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Felicia Farr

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Felicia Farr
Farr in the Playhouse 90 presentation of "Natchez", 1958
Olive Dines

(1932-10-04) October 4, 1932 (age 91)
Other namesRandy Farr, Olive Farr
Occupation(s)Actress, model
Years active1947–2014
(m. 1949; div. 1955)
(m. 1962; died 2001)

Felicia Farr (born Olive Dines; October 4, 1932) is an American former actress and model[2]

Early years[edit]

Farr was born in Westchester County, New York.[3] She attended Erasmus Hall High School[4] and studied sociology at Penn State.[5]


Farr began modeling lingerie at age 15. In 1955, she told a wire-service reporter: "I was under age and over-developed ... The agency claimed I was 19 because a state law required underage lingerie models to be chaperoned".[6]

Cliff Robertson and Farr in the Playhouse 90 presentation of "Natchez", 1958

She appeared in several modeling photo shoots and advertisements during the 1950s and 1960s. In 1955, she signed a seven-year contract with Columbia Pictures.[7]

Her earliest screen appearances date from the mid-1950s. They include three westerns directed by Delmer Daves: Jubal (1956)[8] and 3:10 to Yuma (1957), both starring Glenn Ford, and The Last Wagon (1956), starring Richard Widmark.

Farr's later film appearances include the bawdy Billy Wilder farce Kiss Me, Stupid (1964) with Dean Martin and Ray Walston as her husband (a role originally intended for Jack Lemmon); Walter Matthau's daughter-in-law in Kotch (1971) (Lemmon's only film as director); and the Don Siegel bank-heist caper Charley Varrick (1973) with Matthau.

She had more than 30 TV appearances on The Alfred Hitchcock Hour, Wagon Train, Bonanza, Ben Casey, Burke's Law, Harry O, and many others.

Personal life[edit]

On September 2, 1949, she married actor Lee Farr,[9] a marriage which produced a daughter, Denise Farr, who later became the wife of actor Don Gordon. Farr's second husband was actor Jack Lemmon; they married in 1962 while Lemmon was filming the comedy Irma La Douce in Paris. They remained married until his death in 2001.[1]

During her marriage to Jack Lemmon, Farr gave birth to a daughter, Courtney, in 1966.[1] She is also the stepmother of Lemmon's son, actor and author Chris Lemmon, from his first marriage.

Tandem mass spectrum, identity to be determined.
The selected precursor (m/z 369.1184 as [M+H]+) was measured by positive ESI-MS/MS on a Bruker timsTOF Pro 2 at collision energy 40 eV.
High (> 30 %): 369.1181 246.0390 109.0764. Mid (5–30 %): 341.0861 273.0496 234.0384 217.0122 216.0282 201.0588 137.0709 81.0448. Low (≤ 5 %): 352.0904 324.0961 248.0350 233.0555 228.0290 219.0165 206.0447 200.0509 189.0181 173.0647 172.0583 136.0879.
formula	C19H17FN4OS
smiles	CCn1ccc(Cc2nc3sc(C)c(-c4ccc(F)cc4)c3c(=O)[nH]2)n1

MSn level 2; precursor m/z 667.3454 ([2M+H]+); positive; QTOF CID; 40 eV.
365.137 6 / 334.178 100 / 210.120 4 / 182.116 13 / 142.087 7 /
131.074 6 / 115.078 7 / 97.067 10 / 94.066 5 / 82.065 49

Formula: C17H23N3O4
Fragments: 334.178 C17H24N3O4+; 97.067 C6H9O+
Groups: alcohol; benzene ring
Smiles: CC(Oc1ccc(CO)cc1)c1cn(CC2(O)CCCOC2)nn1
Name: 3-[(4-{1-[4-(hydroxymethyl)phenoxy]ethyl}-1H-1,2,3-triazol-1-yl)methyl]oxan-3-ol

Year Title Role
1955 Big House, U.S.A. Emily Evans
1956 Jubal Naomi Hoktor
Time Table Linda Brucker
The Last Wagon Jenny
Reprisal! Catherine Cantrell
The First Texan Katherine Delaney
1957 3:10 to Yuma Emmy
1958 Onionhead Stella Papparonis
1960 Hell Bent for Leather Janet Gifford
1964 Kiss Me, Stupid Zelda
1967 The Venetian Affair Claire Connor
1971 Kotch Wilma Kotcher
1973 Charley Varrick Sybil Fort
1986 That's Life! Madame Carrie
1992 The Player Herself
2014 Loser's Crown Mrs. Phelps

Selected television appearances[edit]


  1. ^ a b c "Felicia Farr – The Private Life and Times of Felicia Farr. Felicia Farr Pictures". Glamour Girls of the Silver Screen. Retrieved December 7, 2012.
  2. ^ Eyles, Allen (1975). The Western. A. S. Barnes. p. 62. ISBN 978-0-498-01323-2. Retrieved August 24, 2011.
  3. ^ "Felicia Farr, a New Star". The Jackson Hole Guide. Wyoming, Jackson. August 18, 1955. p. 11. Retrieved July 4, 2018 – via Newspapers.com. Open access icon
  4. ^ "Blonde Model on Her Way to Stardom". The Star Press. Indiana, Muncie. United Press. September 4, 1955. p. 19. Retrieved July 4, 2018 – via Newspapers.com. Open access icon
  5. ^ Cohen, Harold V. (September 19, 1957). "The Drama Desk". Pittsburgh Post-Gazette. Pennsylvania, Pittsburgh. p. 14. Retrieved July 4, 2018 – via Newspapers.com. Open access icon
  6. ^ Scott, Vernon (September 3, 1955). "New Actress Snaps At Girdle Wearing". Arizona Republic. Arizona, Phoenix. United Press. p. 13.
  7. ^ "Starlet". Star Tribune. Minnesota, Minneapolis. United Press. September 4, 1955. p. 7. Retrieved July 4, 2018 – via Newspapers.com. Open access icon
  8. ^ "2 New Beauties in 'Jubal Troop'". Ford Lauderdale News. Florida, Fort Lauderdale. September 4, 1955. p. 33. Retrieved July 4, 2018 – via Newspapers.com. Open access icon
  9. ^ Cohn, Herb (September 3, 1949). "Cupid Tangles Wedding Knot Four Times Before It's Tied". The Brooklyn Daily Eagle. New York, Brooklyn. p. 1. Retrieved July 3, 2018 – via Newspapers.com. Open access icon

External links[edit]